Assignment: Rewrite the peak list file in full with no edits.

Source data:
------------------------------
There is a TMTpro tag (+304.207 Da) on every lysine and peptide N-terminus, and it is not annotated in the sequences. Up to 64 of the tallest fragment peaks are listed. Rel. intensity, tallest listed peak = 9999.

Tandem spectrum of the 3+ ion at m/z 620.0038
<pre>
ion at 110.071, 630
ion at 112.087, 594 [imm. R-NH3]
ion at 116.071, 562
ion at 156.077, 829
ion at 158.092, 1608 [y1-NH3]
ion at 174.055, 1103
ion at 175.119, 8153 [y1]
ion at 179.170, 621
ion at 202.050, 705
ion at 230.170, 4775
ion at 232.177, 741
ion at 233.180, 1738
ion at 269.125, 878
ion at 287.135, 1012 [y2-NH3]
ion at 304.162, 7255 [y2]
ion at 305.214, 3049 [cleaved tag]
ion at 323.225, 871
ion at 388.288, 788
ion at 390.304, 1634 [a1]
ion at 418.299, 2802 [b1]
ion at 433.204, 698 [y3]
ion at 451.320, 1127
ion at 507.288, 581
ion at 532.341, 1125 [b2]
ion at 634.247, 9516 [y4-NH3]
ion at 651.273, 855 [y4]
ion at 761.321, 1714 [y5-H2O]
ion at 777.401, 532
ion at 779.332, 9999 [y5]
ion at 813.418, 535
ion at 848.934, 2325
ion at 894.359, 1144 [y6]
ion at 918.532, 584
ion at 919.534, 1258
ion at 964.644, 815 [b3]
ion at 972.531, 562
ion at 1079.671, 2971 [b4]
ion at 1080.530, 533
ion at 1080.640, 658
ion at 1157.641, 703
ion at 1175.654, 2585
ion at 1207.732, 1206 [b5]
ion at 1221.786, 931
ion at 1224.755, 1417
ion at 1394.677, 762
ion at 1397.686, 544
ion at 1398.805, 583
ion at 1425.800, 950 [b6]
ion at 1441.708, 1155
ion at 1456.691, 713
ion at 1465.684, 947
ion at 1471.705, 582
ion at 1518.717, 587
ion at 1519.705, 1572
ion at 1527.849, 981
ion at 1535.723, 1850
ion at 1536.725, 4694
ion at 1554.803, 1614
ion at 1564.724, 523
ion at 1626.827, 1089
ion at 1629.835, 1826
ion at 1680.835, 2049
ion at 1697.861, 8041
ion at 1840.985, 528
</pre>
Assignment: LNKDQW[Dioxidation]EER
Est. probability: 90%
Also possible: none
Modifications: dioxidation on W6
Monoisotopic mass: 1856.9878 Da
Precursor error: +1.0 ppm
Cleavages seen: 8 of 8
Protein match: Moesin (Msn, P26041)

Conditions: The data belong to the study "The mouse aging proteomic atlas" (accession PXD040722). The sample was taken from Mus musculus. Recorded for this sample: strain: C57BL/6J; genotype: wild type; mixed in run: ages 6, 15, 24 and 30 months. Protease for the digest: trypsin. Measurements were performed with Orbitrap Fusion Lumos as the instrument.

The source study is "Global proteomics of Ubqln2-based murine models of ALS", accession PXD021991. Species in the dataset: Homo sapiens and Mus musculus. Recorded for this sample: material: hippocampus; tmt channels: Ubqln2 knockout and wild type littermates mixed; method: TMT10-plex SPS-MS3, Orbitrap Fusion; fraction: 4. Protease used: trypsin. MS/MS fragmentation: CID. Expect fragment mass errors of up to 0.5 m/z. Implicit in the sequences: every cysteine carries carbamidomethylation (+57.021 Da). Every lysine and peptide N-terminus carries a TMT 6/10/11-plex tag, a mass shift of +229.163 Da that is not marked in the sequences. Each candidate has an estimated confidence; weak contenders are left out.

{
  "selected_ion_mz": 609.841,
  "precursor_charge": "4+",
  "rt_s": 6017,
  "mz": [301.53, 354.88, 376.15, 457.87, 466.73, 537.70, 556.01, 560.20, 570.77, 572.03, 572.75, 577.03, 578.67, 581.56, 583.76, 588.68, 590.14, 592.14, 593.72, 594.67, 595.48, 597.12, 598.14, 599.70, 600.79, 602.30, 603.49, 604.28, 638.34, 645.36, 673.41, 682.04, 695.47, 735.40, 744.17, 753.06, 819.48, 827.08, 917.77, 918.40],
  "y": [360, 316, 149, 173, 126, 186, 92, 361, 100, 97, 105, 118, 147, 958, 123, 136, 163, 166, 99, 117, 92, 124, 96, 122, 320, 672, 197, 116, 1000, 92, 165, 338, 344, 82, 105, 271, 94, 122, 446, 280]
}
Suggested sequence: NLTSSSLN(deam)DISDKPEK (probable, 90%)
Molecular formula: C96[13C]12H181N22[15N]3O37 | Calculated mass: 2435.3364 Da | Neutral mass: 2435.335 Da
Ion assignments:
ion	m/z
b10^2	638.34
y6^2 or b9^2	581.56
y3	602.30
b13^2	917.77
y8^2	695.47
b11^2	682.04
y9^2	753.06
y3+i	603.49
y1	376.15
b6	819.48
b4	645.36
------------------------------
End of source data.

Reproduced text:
There is a TMTpro tag (+304.207 Da) on every lysine and peptide N-terminus, and it is not annotated in the sequences. Up to 64 of the tallest fragment peaks are listed. Rel. intensity, tallest listed peak = 9999.

Tandem spectrum of the 3+ ion at m/z 620.0038
<pre>
ion at 110.071, 630
ion at 112.087, 594 [imm. R-NH3]
ion at 116.071, 562
ion at 156.077, 829
ion at 158.092, 1608 [y1-NH3]
ion at 174.055, 1103
ion at 175.119, 8153 [y1]
ion at 179.170, 621
ion at 202.050, 705
ion at 230.170, 4775
ion at 232.177, 741
ion at 233.180, 1738
ion at 269.125, 878
ion at 287.135, 1012 [y2-NH3]
ion at 304.162, 7255 [y2]
ion at 305.214, 3049 [cleaved tag]
ion at 323.225, 871
ion at 388.288, 788
ion at 390.304, 1634 [a1]
ion at 418.299, 2802 [b1]
ion at 433.204, 698 [y3]
ion at 451.320, 1127
ion at 507.288, 581
ion at 532.341, 1125 [b2]
ion at 634.247, 9516 [y4-NH3]
ion at 651.273, 855 [y4]
ion at 761.321, 1714 [y5-H2O]
ion at 777.401, 532
ion at 779.332, 9999 [y5]
ion at 813.418, 535
ion at 848.934, 2325
ion at 894.359, 1144 [y6]
ion at 918.532, 584
ion at 919.534, 1258
ion at 964.644, 815 [b3]
ion at 972.531, 562
ion at 1079.671, 2971 [b4]
ion at 1080.530, 533
ion at 1080.640, 658
ion at 1157.641, 703
ion at 1175.654, 2585
ion at 1207.732, 1206 [b5]
ion at 1221.786, 931
ion at 1224.755, 1417
ion at 1394.677, 762
ion at 1397.686, 544
ion at 1398.805, 583
ion at 1425.800, 950 [b6]
ion at 1441.708, 1155
ion at 1456.691, 713
ion at 1465.684, 947
ion at 1471.705, 582
ion at 1518.717, 587
ion at 1519.705, 1572
ion at 1527.849, 981
ion at 1535.723, 1850
ion at 1536.725, 4694
ion at 1554.803, 1614
ion at 1564.724, 523
ion at 1626.827, 1089
ion at 1629.835, 1826
ion at 1680.835, 2049
ion at 1697.861, 8041
ion at 1840.985, 528
</pre>
Assignment: LNKDQW[Dioxidation]EER
Est. probability: 90%
Also possible: none
Modifications: dioxidation on W6
Monoisotopic mass: 1856.9878 Da
Precursor error: +1.0 ppm
Cleavages seen: 8 of 8
Protein match: Moesin (Msn, P26041)

Conditions: The data belong to the study "The mouse aging proteomic atlas" (accession PXD040722). The sample was taken from Mus musculus. Recorded for this sample: strain: C57BL/6J; genotype: wild type; mixed in run: ages 6, 15, 24 and 30 months. Protease for the digest: trypsin. Measurements were performed with Orbitrap Fusion Lumos as the instrument.

The source study is "Global proteomics of Ubqln2-based murine models of ALS", accession PXD021991. Species in the dataset: Homo sapiens and Mus musculus. Recorded for this sample: material: hippocampus; tmt channels: Ubqln2 knockout and wild type littermates mixed; method: TMT10-plex SPS-MS3, Orbitrap Fusion; fraction: 4. Protease used: trypsin. MS/MS fragmentation: CID. Expect fragment mass errors of up to 0.5 m/z. Implicit in the sequences: every cysteine carries carbamidomethylation (+57.021 Da). Every lysine and peptide N-terminus carries a TMT 6/10/11-plex tag, a mass shift of +229.163 Da that is not marked in the sequences. Each candidate has an estimated confidence; weak contenders are left out.

{
  "selected_ion_mz": 609.841,
  "precursor_charge": "4+",
  "rt_s": 6017,
  "mz": [301.53, 354.88, 376.15, 457.87, 466.73, 537.70, 556.01, 560.20, 570.77, 572.03, 572.75, 577.03, 578.67, 581.56, 583.76, 588.68, 590.14, 592.14, 593.72, 594.67, 595.48, 597.12, 598.14, 599.70, 600.79, 602.30, 603.49, 604.28, 638.34, 645.36, 673.41, 682.04, 695.47, 735.40, 744.17, 753.06, 819.48, 827.08, 917.77, 918.40],
  "y": [360, 316, 149, 173, 126, 186, 92, 361, 100, 97, 105, 118, 147, 958, 123, 136, 163, 166, 99, 117, 92, 124, 96, 122, 320, 672, 197, 116, 1000, 92, 165, 338, 344, 82, 105, 271, 94, 122, 446, 280]
}
Suggested sequence: NLTSSSLN(deam)DISDKPEK (probable, 90%)
Molecular formula: C96[13C]12H181N22[15N]3O37 | Calculated mass: 2435.3364 Da | Neutral mass: 2435.335 Da
Ion assignments:
ion	m/z
b10^2	638.34
y6^2 or b9^2	581.56
y3	602.30
b13^2	917.77
y8^2	695.47
b11^2	682.04
y9^2	753.06
y3+i	603.49
y1	376.15
b6	819.48
b4	645.36